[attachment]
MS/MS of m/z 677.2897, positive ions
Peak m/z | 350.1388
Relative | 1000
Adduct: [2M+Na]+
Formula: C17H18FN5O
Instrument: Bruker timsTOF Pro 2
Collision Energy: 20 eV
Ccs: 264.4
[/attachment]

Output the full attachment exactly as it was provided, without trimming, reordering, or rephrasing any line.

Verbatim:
MS/MS of m/z 677.2897, positive ions
Peak m/z | 350.1388
Relative | 1000
Adduct: [2M+Na]+
Formula: C17H18FN5O
Instrument: Bruker timsTOF Pro 2
Collision Energy: 20 eV
Ccs: 264.4